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Sexual victimisation more in autistic adults

Lack of sexual knowledge in adults with autism puts them at a higher risk of sexual victimisation, sexual coercion, unwanted sexual contact, attempted rape or rape, a study shows.

“Adults with Autism Spectrum Disorder (ASD) gain more of their sexual knowledge from external sources such as the internet and the television whereas social sources would include parents, teachers and peers,” explained professor Jonathan Weiss from York University.  The researchers used an online survey involving 95 adults with ASD and 117 without it in age group 19 to 43. Of the 95 participants with ASD, 78 percent reported at least one occurrence of sexual victimisation compared to 47.4 per cent of the 117 adults without ASD. “Some may not know that the experience they had is actually classified as sexual victimisation. But if you give them a specific situation, like someone touching you inappropriately after you said no, they may be more able to identify that it has happened to them,” said Stephanie Brown-Lavoie, a researcher in clinical developmental psychology. 

Researchers hoped that the study results will lead to more programmes aimed at teaching sex education to individuals with disabilities.
Severe sleep apnea aggravates blood pressure

Severe sleep apnea contributes to the risk of increased blood pressure level despite the use of medication to control it, researchers have found.

Dr. Harneet Walia of the Cleveland Clinic Lerner College of Medicine said that this was an important finding from a clinical perspective as poor blood pressure control in the patients taking multiple anti-hypertensive medications, made them vulnerable to increased cardiovascular risk. Timothy Morgenthaler, American Academy of Sleep Medicine President, said that over one-third of patients with hypertension and nearly eight out of 10 patients with treatment resistant hypertension had obstructive sleep apnea.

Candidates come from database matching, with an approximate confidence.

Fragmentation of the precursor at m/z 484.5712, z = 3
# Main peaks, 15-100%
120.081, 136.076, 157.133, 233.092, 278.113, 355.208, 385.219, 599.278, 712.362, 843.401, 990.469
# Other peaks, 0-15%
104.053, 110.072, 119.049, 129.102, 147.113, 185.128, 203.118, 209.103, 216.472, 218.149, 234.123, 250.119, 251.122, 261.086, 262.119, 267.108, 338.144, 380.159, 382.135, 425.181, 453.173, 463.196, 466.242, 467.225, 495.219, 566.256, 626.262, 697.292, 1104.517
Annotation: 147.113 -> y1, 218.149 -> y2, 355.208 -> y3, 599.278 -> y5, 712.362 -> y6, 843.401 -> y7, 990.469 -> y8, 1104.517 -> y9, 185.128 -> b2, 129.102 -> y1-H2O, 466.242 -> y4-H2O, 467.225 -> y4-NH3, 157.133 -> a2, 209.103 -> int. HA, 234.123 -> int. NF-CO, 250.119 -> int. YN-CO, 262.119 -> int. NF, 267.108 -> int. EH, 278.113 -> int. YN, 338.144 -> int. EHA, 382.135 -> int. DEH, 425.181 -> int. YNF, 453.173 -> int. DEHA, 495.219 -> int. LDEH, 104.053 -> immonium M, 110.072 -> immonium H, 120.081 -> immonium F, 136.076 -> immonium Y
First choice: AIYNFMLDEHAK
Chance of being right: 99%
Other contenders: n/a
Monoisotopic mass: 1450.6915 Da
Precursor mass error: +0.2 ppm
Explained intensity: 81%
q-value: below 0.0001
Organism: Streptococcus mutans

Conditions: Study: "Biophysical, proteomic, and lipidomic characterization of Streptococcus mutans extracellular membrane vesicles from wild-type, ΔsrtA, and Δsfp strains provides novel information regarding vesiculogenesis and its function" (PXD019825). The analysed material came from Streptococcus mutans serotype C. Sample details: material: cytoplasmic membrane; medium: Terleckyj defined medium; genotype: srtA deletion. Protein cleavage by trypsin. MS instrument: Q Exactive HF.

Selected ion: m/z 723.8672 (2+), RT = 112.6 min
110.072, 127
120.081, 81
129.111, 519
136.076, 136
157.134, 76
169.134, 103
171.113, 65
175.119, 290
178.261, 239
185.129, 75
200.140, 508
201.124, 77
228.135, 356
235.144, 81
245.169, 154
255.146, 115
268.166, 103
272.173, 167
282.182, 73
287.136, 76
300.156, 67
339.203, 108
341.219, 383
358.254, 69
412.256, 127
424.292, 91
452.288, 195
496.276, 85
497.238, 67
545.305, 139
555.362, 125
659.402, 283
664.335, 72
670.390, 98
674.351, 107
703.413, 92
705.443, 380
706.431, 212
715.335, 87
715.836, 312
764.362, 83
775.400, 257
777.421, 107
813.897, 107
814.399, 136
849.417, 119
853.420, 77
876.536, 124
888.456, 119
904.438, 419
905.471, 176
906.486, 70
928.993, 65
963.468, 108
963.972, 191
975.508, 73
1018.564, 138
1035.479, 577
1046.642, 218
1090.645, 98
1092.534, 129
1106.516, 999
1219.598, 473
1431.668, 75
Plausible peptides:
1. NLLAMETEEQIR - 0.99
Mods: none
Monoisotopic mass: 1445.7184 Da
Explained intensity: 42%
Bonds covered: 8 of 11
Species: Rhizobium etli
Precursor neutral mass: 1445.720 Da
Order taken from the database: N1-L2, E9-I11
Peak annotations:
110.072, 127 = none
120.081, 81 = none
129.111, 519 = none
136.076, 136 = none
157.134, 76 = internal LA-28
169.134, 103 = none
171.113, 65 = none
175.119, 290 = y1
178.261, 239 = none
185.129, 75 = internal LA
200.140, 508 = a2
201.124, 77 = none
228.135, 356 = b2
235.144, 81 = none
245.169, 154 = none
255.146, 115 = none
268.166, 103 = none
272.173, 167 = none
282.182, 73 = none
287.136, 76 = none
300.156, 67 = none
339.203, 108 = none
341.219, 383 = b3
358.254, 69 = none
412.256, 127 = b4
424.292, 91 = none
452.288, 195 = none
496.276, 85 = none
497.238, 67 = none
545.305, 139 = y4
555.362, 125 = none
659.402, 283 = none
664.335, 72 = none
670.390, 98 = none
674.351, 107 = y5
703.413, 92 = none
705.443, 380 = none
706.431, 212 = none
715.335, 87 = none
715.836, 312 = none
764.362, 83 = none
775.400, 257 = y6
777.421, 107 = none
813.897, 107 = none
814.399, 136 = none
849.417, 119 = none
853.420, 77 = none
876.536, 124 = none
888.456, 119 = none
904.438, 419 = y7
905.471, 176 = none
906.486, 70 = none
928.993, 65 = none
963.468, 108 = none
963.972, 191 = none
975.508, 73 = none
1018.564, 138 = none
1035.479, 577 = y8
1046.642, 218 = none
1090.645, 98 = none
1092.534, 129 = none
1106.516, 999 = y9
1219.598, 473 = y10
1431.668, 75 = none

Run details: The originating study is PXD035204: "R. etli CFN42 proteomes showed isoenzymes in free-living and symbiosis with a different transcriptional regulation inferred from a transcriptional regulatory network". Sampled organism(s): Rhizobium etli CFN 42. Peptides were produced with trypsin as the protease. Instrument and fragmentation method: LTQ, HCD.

Gut bacteria increases obesity risk in adults, says study

A new study has suggested that microbes found in the gut might cause metabolic changes that increase the risk of obesity in adulthood.

Senior author Martin Blaser of the NYU Langone Medical Center said that they identified infancy as a critical window where host metabolism was especially vulnerable to microbiota disruption with antibiotics and this highlighted a need for its cautious use in clinical practice.

 The study demonstrated that earlier penicillin exposure led to more substantial obesity in adulthood, and early exposure to antibiotics also reduced levels of several types of potentially protective bacteria exacerbating the effects of a high-fat diet on obesity.

Lead study author Laura Cox of the NYU Langone Medical Center said that their findings implied that restoring good bacteria could prevent the long-term metabolic effects of early antibiotic exposure. 
IVF may fail in women with vitamin D deficiency

A study conducted at the US Centre for Disease Control and Prevention has suggested that women with lack of Vitamin D were nearly half as likely to conceive through in vitro fertilisation (IVF) as compared to women who had sufficient levels of the vitamin.

The researchers analysed vitamin D levels in women who were referred to the Infertility Unit of the Fondazione Ca' Granda at Ospedale Maggiore Policlinico for IVF in 2012.

Study author, Alessio Paffoni of the Ospedale Maggiore Policlinico in Milan asserted that this was the largest study to date to examine how vitamin D affected fertility in women who were undergoing IVF. They found that women who had sufficient levels of vitamin D were more likely to produce high-quality embryos and more likely to become pregnant than women with deficiency.

Paffoni added that their results certainly suggested that since vitamin D supplementation was an inexpensive and simple intervention with few relevant side effects, additional study in this area had the potential to markedly influence the way infertility is treated.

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